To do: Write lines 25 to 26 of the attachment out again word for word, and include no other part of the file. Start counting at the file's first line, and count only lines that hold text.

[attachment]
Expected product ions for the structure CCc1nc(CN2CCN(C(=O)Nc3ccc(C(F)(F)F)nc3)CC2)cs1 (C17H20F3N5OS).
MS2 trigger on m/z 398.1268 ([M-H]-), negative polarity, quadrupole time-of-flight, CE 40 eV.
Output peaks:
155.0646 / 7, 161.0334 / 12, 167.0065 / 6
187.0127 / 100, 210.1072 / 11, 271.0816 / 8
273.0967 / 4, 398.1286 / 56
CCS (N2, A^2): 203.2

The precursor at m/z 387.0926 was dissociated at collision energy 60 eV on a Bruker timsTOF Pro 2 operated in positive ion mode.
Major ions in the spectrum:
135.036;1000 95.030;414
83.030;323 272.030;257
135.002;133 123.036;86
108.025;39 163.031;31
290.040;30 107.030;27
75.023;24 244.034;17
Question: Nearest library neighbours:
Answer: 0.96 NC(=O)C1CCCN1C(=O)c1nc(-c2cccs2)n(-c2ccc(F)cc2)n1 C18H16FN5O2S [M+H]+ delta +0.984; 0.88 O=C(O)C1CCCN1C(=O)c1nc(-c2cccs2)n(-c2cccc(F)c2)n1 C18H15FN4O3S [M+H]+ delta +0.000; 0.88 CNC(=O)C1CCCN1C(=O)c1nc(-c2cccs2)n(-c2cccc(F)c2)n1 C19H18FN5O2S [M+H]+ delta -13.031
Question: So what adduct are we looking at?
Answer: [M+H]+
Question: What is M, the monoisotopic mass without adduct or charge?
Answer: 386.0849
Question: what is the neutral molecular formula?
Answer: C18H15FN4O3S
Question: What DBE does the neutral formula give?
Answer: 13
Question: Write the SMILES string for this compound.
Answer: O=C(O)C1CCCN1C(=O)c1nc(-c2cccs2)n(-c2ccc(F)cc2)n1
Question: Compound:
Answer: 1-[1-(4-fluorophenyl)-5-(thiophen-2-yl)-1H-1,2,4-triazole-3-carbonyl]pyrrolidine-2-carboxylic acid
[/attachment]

Answer: 13
Question: Write the SMILES string for this compound.